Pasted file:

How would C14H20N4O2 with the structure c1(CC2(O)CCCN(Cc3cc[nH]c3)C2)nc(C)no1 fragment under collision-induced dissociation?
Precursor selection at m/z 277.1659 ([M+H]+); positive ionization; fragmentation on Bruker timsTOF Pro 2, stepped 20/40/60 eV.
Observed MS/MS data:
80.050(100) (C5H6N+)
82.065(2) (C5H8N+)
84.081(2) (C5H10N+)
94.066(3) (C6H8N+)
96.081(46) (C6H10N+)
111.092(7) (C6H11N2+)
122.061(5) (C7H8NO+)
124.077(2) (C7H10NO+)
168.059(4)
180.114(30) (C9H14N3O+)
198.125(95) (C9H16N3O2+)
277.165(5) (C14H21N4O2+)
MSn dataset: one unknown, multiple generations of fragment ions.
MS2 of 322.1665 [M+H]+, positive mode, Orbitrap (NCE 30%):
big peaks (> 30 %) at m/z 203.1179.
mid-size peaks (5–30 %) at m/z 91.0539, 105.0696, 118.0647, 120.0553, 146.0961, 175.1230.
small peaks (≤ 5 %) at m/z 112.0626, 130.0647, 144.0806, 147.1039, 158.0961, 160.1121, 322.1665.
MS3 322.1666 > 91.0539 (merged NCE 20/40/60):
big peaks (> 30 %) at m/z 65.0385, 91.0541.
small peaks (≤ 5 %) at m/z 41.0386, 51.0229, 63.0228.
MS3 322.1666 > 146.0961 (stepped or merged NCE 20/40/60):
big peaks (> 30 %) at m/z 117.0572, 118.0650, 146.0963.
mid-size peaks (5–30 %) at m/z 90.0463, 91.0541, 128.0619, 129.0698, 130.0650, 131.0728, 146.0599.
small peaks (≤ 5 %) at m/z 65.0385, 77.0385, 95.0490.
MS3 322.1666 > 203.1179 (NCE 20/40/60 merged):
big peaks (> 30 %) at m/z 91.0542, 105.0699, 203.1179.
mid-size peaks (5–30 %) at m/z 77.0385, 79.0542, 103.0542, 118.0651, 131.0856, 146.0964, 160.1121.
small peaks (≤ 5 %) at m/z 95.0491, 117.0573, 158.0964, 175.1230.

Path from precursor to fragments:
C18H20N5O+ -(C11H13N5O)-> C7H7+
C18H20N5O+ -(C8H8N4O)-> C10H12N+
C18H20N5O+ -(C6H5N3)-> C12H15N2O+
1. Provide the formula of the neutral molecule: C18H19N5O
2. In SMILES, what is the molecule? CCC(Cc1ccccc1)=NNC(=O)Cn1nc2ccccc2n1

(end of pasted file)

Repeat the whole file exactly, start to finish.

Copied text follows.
How would C14H20N4O2 with the structure c1(CC2(O)CCCN(Cc3cc[nH]c3)C2)nc(C)no1 fragment under collision-induced dissociation?
Precursor selection at m/z 277.1659 ([M+H]+); positive ionization; fragmentation on Bruker timsTOF Pro 2, stepped 20/40/60 eV.
Observed MS/MS data:
80.050(100) (C5H6N+)
82.065(2) (C5H8N+)
84.081(2) (C5H10N+)
94.066(3) (C6H8N+)
96.081(46) (C6H10N+)
111.092(7) (C6H11N2+)
122.061(5) (C7H8NO+)
124.077(2) (C7H10NO+)
168.059(4)
180.114(30) (C9H14N3O+)
198.125(95) (C9H16N3O2+)
277.165(5) (C14H21N4O2+)
MSn dataset: one unknown, multiple generations of fragment ions.
MS2 of 322.1665 [M+H]+, positive mode, Orbitrap (NCE 30%):
big peaks (> 30 %) at m/z 203.1179.
mid-size peaks (5–30 %) at m/z 91.0539, 105.0696, 118.0647, 120.0553, 146.0961, 175.1230.
small peaks (≤ 5 %) at m/z 112.0626, 130.0647, 144.0806, 147.1039, 158.0961, 160.1121, 322.1665.
MS3 322.1666 > 91.0539 (merged NCE 20/40/60):
big peaks (> 30 %) at m/z 65.0385, 91.0541.
small peaks (≤ 5 %) at m/z 41.0386, 51.0229, 63.0228.
MS3 322.1666 > 146.0961 (stepped or merged NCE 20/40/60):
big peaks (> 30 %) at m/z 117.0572, 118.0650, 146.0963.
mid-size peaks (5–30 %) at m/z 90.0463, 91.0541, 128.0619, 129.0698, 130.0650, 131.0728, 146.0599.
small peaks (≤ 5 %) at m/z 65.0385, 77.0385, 95.0490.
MS3 322.1666 > 203.1179 (NCE 20/40/60 merged):
big peaks (> 30 %) at m/z 91.0542, 105.0699, 203.1179.
mid-size peaks (5–30 %) at m/z 77.0385, 79.0542, 103.0542, 118.0651, 131.0856, 146.0964, 160.1121.
small peaks (≤ 5 %) at m/z 95.0491, 117.0573, 158.0964, 175.1230.

Path from precursor to fragments:
C18H20N5O+ -(C11H13N5O)-> C7H7+
C18H20N5O+ -(C8H8N4O)-> C10H12N+
C18H20N5O+ -(C6H5N3)-> C12H15N2O+
1. Provide the formula of the neutral molecule: C18H19N5O
2. In SMILES, what is the molecule? CCC(Cc1ccccc1)=NNC(=O)Cn1nc2ccccc2n1